Answerman
What Is The Homeless Situation Like In Japan?

by Justin Sevakis,

Jake asks:

I had recently re-watched Satoshi Kon's Tokyo Godfathers and it has me curious about homelessness in Japan. I realize homelessness is a problem that every country has, but I find it they way anime depicts homelessness very interestingly. Most times anime usually depicts it as a make shift shantytowns at the edge of town or a section of a public park. Also if a homeless person interacts with a main cast member like in Samurai Flamenco, they are just an ordinary person who happened to fall on hard times or have bad luck and not associated with mental illness or some form of abuse. How dose Japan treat and deal with there homeless population?Is the makeup of their homeless population different from what I typically see here in the USA?

Like pretty much every industrialized country, Japan does indeed have a homeless problem. An old estimate from 2001 put the homelessness rate at about 25,000 people nationally, with 5,000 of them in Tokyo alone. Homelessness there peaked following the world financial crisis in 2009, but seems to be on the decline in recent years.

Japan's homeless are almost entirely middle aged men. (Since Japanese society is a little bit more patriarchal than most Western countries, families tend to take in more of the women.) They can usually be found in parks and in less busy public corridors, often erecting make-shift tent cities where they congregate. Like most other countries, many homeless people suffer from substance addiction or other mental illness, and lack the ability to get or receive the help they need.

The biggest difference between Japan and Western cities is, unsurprisingly, in the politeness with which homeless people both behave and are treated by people. Most of the time they're left alone and simply ignored -- police don't even ask them to move from park benches unless there's a foreigner around. (Japanese society habitually tends to try and put on a show of perfection whenever outsiders are looking.) Conversely, the homeless don't panhandle or hassle passers-by. They try to keep to their own spaces and keep their heads down. Many wander around by day, and by night take over public park spaces. Collecting refuse, feeding stray cats, and building a small community of their own, these groups of homeless people become communities in and of themselves. Occasionally in busy areas you might see a quiet interaction between a middle-class person and someone who's had a rough time. Hopefully what you'll witness is a random act of kindness.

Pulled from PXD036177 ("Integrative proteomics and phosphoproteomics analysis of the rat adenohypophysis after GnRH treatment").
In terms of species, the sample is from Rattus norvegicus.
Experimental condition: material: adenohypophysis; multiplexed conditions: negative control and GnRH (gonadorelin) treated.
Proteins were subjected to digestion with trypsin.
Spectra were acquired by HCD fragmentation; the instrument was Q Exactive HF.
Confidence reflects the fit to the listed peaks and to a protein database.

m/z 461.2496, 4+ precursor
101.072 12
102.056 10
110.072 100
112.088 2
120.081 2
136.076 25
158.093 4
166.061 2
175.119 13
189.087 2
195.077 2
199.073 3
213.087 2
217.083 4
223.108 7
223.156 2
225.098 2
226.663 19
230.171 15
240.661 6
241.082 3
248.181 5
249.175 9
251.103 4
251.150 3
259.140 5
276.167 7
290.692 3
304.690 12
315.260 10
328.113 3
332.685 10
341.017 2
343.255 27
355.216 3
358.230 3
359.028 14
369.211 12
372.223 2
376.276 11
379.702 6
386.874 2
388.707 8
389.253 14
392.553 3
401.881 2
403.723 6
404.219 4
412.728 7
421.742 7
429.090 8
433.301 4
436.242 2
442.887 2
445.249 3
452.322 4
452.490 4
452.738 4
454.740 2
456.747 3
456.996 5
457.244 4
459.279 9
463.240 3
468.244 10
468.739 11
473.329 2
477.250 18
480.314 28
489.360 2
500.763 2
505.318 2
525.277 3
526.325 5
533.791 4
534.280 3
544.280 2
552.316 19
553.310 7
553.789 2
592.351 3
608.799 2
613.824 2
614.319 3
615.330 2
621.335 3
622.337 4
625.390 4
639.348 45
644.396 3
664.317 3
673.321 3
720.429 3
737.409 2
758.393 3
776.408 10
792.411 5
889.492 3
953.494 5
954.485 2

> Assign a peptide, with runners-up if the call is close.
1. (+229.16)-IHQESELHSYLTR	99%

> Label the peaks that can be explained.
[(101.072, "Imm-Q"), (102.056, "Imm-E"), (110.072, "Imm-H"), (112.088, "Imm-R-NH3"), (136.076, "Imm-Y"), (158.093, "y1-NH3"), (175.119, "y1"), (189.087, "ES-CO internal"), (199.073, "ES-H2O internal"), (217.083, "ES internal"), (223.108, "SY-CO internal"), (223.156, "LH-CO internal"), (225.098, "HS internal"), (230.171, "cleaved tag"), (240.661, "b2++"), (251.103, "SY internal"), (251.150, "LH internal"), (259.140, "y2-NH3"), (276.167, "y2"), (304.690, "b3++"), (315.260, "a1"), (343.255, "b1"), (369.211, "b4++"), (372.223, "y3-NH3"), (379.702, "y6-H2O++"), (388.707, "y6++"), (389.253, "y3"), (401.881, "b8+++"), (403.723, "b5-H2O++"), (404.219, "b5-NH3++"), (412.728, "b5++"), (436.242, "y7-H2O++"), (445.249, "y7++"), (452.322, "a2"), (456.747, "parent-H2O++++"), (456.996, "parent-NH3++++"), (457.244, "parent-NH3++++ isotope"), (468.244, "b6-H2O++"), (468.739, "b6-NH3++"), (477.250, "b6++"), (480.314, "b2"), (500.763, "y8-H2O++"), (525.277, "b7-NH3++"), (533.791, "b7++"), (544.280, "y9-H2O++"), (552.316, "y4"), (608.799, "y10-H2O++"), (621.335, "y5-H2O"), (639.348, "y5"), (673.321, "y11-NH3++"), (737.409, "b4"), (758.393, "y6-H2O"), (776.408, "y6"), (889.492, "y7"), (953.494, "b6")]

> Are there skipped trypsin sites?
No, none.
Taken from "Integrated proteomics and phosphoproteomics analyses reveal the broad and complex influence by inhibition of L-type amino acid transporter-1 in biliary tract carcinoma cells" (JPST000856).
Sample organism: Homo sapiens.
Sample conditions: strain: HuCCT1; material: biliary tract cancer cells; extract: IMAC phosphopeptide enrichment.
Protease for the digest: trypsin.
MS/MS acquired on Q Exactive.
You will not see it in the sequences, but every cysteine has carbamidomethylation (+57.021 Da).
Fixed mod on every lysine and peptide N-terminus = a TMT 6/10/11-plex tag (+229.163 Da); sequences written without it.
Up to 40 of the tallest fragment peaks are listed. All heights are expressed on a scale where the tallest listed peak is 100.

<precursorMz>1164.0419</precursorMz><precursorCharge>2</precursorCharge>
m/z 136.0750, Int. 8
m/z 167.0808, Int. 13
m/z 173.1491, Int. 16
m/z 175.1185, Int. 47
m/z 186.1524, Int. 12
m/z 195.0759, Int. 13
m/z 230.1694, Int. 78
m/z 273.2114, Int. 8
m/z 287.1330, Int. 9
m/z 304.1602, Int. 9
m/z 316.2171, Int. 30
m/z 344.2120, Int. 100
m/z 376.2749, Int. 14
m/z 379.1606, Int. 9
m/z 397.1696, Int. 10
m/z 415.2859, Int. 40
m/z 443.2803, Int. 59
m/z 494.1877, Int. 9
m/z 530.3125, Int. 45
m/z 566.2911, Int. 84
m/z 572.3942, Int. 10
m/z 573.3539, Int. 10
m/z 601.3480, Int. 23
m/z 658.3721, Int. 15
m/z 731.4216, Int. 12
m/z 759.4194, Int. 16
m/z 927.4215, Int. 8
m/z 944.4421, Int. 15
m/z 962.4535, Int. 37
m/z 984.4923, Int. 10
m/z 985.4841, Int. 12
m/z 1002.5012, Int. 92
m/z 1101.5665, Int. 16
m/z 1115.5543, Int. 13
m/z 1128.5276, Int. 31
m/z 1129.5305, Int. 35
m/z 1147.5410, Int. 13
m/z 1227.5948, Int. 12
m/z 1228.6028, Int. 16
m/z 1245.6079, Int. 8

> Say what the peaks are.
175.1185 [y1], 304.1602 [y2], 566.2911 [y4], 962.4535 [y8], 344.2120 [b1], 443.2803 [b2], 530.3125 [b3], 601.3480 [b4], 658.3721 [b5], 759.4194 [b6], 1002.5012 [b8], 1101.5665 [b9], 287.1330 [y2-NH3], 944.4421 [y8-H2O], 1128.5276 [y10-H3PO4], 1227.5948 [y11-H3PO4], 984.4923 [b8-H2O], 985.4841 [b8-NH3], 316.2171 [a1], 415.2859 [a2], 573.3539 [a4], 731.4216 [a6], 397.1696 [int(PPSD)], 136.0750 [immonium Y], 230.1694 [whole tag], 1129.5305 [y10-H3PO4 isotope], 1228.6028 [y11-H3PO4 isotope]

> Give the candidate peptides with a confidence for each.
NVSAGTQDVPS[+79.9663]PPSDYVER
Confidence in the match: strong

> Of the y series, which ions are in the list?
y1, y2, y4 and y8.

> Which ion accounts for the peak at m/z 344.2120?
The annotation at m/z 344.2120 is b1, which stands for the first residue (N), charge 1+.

Since Japan has a reputation for mistreating its underclass, I was pleasantly surprised to hear that the Japanese homeless population has been treated relatively well by the legal system: a court found that homeless people must go through a proper eviction proceeding in order to be removed from a public space, and can't be simply kicked out. But addressing the problem directly, as always, is challenging: while Japan does have a welfare system known as Seikatsu hogo ho, it's difficult for officers to secure space for homeless residents. The government does operate roughly 25 shelters, but these are seen as temporary places to rehabilitate, not a long-term residence.

In addition to traditional homelessness, Japan does have a unique subset of younger transients who work low-wage part-time jobs, and then spend the ¥1,000 to ¥2,000 a night that it takes to spend the night in an internet or manga café, where there's WiFi or a PC to use, video games, plenty to read, a shower and a cozy small room to sleep in. Some people move from café to café like this every night for weeks, months or even years. The blocks of coin lockers that dot the city become the storage space for their few physical possessions.

Homelessness is an issue that never seems to go away, and ebbs and flows with the state of the economy. This is true everywhere in the world. There are always people trying to help fix the problem and come up with new ideas, but it's hard to say if any society can ever fully address the needs of those least able to help themselves. Which doesn't mean we shouldn't try, of course.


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Justin Sevakis has worked in the anime business for nearly 20 years. He's the founder of Anime News Network, and owner of the video production company MediaOCD. You can follow him on Twitter at @worldofcrap.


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